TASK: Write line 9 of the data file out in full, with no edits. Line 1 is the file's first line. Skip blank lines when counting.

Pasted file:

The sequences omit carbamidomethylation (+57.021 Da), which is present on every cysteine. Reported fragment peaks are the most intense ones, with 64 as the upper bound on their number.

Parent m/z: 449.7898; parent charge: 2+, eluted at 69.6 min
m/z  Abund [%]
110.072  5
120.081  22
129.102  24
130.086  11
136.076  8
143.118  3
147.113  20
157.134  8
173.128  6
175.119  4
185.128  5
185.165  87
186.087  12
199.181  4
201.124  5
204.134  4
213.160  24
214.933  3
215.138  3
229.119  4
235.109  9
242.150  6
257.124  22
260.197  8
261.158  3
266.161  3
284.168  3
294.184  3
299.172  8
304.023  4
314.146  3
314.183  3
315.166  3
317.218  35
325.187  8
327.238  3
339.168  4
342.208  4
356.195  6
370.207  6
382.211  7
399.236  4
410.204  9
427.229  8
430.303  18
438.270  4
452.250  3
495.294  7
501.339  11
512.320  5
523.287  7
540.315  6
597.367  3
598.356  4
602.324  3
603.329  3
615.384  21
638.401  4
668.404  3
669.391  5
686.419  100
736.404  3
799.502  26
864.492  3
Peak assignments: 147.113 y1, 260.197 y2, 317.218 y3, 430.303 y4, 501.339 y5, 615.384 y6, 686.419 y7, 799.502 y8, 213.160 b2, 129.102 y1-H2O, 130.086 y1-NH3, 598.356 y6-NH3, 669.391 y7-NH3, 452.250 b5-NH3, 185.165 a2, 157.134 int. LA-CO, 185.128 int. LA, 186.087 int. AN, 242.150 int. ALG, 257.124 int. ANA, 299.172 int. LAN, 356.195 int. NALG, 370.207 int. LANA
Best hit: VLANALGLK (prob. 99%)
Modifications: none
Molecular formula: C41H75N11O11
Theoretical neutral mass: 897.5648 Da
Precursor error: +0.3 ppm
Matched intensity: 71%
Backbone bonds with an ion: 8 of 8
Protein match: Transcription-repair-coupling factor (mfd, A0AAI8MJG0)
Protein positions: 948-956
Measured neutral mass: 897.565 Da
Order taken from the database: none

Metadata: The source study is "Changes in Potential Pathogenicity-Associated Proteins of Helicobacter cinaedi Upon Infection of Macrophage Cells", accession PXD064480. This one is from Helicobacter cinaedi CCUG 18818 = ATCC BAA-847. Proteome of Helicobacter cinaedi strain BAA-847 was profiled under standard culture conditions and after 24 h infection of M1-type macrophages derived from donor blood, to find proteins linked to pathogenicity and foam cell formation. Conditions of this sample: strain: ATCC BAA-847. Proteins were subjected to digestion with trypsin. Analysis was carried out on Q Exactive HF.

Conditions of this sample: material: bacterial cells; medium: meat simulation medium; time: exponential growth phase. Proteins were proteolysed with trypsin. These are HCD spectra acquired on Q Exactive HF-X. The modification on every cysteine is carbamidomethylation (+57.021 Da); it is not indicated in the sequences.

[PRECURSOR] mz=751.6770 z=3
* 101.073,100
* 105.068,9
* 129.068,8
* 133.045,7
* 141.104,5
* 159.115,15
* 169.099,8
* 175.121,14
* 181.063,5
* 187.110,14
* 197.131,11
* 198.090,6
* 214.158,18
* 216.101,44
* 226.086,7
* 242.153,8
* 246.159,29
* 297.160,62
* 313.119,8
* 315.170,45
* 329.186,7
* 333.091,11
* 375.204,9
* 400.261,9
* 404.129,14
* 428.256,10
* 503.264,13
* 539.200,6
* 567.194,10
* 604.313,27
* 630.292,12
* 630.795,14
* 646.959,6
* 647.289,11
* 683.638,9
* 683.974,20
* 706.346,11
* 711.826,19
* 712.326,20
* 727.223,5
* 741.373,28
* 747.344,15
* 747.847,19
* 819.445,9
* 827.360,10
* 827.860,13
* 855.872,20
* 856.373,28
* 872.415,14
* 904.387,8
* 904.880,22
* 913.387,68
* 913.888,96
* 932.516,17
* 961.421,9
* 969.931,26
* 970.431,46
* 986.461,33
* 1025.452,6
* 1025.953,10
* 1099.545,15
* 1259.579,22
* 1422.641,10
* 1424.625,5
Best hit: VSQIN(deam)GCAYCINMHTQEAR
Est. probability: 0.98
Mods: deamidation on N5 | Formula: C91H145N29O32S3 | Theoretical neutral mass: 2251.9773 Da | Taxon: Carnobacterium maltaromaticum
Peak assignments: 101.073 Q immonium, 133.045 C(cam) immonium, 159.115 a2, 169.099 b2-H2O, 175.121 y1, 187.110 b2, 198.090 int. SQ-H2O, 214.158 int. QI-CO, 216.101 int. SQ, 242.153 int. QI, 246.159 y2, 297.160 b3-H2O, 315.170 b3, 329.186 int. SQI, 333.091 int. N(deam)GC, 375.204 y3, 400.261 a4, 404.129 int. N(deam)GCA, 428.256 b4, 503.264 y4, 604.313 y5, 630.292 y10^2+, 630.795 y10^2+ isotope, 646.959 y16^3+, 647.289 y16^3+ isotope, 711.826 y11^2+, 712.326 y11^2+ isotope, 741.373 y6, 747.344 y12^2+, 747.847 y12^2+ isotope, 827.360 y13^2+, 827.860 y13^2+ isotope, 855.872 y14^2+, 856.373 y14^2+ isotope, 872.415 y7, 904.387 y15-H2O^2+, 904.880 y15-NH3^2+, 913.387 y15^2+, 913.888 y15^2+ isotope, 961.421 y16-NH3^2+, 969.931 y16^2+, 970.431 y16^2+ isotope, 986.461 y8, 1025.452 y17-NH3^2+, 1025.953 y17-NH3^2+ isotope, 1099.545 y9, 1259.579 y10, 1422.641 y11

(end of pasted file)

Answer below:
143.118  3